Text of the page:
Recently, Andrew Jackson Jihad played the Owl Sanctuary and it was brilliant. After the show, Ned and myself got talking to Sean Bonnette and gave him a copy of issue 6, asking him if he’d be interested in doing an interview with us. A few days later, I emailed the SideOne Dummy press agent and organised an interview. Ned and I thought up some questions for Sean and I sent them off. Here is the product. The image was taken from AJJ’s facebook.

Firstly, I’d like to say that I’m a huge fan, and that your gig at the Owl Sanctuary was awesome. What would you say is the difference between playing a small, intimate venue like that, compared to a larger venue?

Hey! Thanks! On a technical level I would say that sound is a big difference. In smaller clubs it’s a challenge to be dynamic, to go from a whisper to a cacophony. Banter is funner and easier in smaller rooms. I enjoy both experiences.

How did Andrew Jackson Jihad start?

Ben and I worked together at a coffee shop around the time he got an upright bass from his dad and I started getting confident about my songs.

Where do you get your inspiration?

Wherever I find it and more importantly wherever it finds me. I find some of my favorite influences outside of music; skateboarders like Rodney Mullen and Ari Shiffrin, visual artists like Suzanne Falk and Wayne White, authors like Haruki Murakami and Kurt Vonnegut. I’ve become more observant of the processes of others over the past couple years. Thematically I am inspired by childhood, mental health, violence, faith, etc…

Given that your lyrics are so emotive, there must have been times when fans have told you how much they have been affected by them. Have any of these stories ever stuck with you, or changed the way you see your own songs? If so, what was it?

All of the stories stick with me, but out of respect I’d rather not divulge any of them.

What have you found the reception of the new album (Christmas Island) to be, and why did you choose to expand the band?

I feel like it went over really well! I think it really helped people understand us. We expanded the band for the knife man tours to do justice to some of the electric songs, and we kept rolling with it because it’s very very fun and Preston, Deacon and Mark are brilliant.

Given that Knife Man seems to have the overarching concept of fear and Can’t Maintain deals largely with depression, would you say that Christmas Island has a single concept? If so, what is it?


You often write songs that are very explicitly personal, but you also sometimes write songs that seem to be written in the persona of someone prone to extreme, senseless violence, like “Getting Naked and Playing with Guns” and “Bad Bad Things”. Where do these songs come from? What inspires them, what do they represent?
I wrote Bad Bad Things when I was really happy, no clue why. “Getting Naked” was an empathy experiment, for in real life I am the neighbor kid.

With songs like “Temple Grandin”, “Do, Re, And Me” and “Angel Of Death”, Christmas Island seems to be a lot more surreal than previous albums. Did the larger band offer more creative freedom, or were they just the lyrics that came to you?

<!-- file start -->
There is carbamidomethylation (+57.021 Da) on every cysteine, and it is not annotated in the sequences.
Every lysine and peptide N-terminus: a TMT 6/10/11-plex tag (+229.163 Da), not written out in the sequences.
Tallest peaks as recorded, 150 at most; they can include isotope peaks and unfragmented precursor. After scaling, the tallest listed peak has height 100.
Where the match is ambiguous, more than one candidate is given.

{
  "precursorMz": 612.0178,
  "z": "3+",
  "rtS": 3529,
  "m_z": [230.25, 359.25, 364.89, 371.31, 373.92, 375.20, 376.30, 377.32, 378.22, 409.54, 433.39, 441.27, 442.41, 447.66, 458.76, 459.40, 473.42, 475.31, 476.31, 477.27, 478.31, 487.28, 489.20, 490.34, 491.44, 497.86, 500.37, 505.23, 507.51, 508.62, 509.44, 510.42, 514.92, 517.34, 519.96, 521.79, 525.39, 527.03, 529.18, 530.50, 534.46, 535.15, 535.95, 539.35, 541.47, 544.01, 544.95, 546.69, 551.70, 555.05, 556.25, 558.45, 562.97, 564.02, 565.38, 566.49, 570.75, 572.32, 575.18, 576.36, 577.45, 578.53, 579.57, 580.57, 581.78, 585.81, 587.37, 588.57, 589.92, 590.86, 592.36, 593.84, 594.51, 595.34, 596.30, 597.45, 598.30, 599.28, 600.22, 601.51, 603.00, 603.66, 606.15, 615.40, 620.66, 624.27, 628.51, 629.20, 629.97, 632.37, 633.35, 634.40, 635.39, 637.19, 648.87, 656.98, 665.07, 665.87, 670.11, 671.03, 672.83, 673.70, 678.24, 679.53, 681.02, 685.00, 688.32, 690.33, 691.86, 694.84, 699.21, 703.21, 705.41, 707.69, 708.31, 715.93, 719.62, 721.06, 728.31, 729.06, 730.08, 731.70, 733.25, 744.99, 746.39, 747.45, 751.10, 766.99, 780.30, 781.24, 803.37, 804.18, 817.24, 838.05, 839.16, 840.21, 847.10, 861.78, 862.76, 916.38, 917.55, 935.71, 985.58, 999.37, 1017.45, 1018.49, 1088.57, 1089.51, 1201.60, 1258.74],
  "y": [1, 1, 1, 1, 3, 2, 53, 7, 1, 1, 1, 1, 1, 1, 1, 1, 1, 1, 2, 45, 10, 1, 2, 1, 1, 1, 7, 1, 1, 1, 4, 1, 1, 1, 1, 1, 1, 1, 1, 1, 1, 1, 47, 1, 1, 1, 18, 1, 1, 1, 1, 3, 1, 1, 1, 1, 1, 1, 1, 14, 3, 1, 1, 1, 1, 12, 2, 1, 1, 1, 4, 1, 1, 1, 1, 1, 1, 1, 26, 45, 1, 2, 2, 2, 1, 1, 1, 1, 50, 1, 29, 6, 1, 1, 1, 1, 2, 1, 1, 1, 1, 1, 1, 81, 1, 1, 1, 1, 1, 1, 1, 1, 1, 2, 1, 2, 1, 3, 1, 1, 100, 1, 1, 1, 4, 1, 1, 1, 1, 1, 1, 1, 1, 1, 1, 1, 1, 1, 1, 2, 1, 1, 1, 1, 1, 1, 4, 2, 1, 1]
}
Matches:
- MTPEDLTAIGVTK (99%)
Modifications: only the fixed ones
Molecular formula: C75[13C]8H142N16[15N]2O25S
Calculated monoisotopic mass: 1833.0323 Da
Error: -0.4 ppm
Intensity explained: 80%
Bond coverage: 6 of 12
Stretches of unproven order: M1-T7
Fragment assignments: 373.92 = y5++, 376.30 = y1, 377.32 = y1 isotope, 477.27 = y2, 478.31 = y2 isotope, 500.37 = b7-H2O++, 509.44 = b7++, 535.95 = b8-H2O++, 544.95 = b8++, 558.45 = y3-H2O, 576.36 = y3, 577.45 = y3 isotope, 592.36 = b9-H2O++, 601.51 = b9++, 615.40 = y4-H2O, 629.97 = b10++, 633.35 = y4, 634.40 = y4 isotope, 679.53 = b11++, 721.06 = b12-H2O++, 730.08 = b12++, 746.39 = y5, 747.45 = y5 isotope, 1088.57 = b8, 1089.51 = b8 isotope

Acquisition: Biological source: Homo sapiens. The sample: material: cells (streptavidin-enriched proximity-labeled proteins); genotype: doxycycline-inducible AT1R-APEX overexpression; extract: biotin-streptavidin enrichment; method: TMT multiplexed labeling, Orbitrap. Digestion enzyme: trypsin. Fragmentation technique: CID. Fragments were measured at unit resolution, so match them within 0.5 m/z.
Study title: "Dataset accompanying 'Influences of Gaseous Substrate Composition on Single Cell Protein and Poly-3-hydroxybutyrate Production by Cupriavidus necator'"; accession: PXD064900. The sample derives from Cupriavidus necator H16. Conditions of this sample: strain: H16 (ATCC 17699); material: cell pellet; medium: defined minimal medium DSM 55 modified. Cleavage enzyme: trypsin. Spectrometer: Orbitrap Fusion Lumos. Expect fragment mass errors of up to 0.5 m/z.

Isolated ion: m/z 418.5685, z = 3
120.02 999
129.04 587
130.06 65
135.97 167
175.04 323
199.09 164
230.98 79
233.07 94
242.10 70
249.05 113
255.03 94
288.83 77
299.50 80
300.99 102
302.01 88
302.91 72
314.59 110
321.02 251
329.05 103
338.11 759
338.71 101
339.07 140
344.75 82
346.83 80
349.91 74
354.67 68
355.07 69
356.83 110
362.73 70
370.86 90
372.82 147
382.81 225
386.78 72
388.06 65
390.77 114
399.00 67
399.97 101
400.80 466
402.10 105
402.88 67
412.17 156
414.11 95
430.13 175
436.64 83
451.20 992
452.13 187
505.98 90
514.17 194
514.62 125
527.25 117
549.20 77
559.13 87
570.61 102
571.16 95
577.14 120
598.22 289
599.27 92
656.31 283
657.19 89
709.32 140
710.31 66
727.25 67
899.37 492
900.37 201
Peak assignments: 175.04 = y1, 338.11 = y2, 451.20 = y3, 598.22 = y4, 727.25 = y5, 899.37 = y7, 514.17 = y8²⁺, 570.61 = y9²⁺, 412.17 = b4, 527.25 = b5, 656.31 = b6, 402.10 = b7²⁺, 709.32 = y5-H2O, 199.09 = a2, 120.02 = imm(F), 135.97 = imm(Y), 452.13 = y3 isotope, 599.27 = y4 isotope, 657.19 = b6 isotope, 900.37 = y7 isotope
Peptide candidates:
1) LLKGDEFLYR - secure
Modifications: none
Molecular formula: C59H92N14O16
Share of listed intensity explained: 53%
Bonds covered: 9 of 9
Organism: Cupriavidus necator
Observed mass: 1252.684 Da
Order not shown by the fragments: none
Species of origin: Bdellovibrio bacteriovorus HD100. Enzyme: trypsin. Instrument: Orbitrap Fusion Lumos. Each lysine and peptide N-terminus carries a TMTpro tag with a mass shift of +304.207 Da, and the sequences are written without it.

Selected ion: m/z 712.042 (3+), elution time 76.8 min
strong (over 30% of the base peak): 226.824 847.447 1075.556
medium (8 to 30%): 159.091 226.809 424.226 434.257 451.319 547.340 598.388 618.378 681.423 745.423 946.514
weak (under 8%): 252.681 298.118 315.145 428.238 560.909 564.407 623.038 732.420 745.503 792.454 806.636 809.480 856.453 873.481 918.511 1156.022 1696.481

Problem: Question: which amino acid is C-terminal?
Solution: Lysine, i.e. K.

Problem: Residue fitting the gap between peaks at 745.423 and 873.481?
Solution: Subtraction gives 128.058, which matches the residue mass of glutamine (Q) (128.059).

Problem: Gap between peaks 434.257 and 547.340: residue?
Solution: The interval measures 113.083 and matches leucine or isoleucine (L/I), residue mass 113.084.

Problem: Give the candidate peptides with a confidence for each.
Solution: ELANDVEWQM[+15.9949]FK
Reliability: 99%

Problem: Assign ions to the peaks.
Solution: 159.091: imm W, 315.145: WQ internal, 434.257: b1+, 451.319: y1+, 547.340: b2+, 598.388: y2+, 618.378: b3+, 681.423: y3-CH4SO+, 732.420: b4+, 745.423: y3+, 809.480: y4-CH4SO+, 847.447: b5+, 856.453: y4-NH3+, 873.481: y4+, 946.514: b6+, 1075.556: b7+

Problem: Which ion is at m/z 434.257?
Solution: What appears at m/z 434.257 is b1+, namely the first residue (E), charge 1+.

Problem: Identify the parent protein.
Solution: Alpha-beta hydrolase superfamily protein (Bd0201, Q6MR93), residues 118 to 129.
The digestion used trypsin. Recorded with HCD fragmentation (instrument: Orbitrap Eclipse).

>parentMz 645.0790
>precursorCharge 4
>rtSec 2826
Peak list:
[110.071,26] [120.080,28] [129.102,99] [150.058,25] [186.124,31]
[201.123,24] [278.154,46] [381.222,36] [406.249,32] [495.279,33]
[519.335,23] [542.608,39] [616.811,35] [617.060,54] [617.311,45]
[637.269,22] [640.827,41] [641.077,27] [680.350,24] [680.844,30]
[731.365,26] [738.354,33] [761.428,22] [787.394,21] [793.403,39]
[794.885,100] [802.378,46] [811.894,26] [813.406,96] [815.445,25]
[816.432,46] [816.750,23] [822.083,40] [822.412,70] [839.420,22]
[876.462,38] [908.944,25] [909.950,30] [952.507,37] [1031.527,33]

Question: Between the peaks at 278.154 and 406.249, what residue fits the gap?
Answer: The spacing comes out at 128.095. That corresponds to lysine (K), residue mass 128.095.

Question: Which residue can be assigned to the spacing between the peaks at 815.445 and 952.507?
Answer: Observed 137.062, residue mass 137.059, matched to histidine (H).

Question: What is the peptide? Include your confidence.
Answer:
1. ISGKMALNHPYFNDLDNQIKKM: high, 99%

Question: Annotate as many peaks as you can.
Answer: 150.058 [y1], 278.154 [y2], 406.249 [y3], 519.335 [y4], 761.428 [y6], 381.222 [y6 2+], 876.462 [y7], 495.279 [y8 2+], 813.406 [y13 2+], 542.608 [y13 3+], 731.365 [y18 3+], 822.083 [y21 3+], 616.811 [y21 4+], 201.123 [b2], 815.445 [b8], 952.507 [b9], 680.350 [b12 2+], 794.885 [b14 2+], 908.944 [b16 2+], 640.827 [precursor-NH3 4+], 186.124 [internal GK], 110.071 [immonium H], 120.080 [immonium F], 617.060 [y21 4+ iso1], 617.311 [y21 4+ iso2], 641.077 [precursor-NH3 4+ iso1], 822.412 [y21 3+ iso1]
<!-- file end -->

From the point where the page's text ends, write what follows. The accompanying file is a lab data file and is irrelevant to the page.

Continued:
The larger band does offer more creative freedom, but they’re not the source of the surrealism. The lyrics come out the way they come out, the less control I have over it, the better. My favorite state to write in is one of feverish abandon; control relinquished, mind clear, without any awareness or care of what anyone will think about the songs.

The song “Linda Ronstadt” seems particularly emotive and personal. Would you say that the song deals with stoicism in the face of depression, and was it inspired by your personal reaction to a piece of art?

That song is the truest one I’ve ever written, and you nailed it. It’s about the stoicism breaking down and giving way to validation.


Did Randy’s House [as Referenced in the song “Randy’s House”] actually burn down? Is he doing okay now?

Yes and yes!

How did the European tour go? What made you choose to do a separate solo tour in Europe, then meet up with the band for the UK?

Mainly it was for the dynamics. I love playing solo every once in a while, it gives me a chance to do whatever I want with complete autonomy. I like not having to adhere to a set list every couple tours. It was perfect to do the solo tour before the UK run because I got to “center my chi” and immediately reconnect with AJJ with a clear head and a hunger for volume.

What are your plans for the future? Got any tours and releases lined up?

We have a mess of US festivals this summer, in September the almighty Smith Street Band is bringing us and the Sidekicks to Australia, then I’m hoping to record a new album around the beginning of next year.

Finally, can you think of any new bands that really stand out and that you think we should check out?

I’d recommend Rozwell Kid, they’re possibly the most flawless rock band I’ve ever heard. R. Ariel is awesome, she rides vibes really hard and touches on many unspeakable emotions. Hard Girls, as I’m sure you just saw at the Owl Sanctuary, are incredible. Dogbreth and Diners are a sweet pair of sister bands, really beautiful pop music.

Thanks for doing this!

Thanks for having me!!

[interview conducted by Karl Howarth, with questions contributed by Ned Samuel, originally published in No More Gigs issue 7 in a slightly different form, July 2015]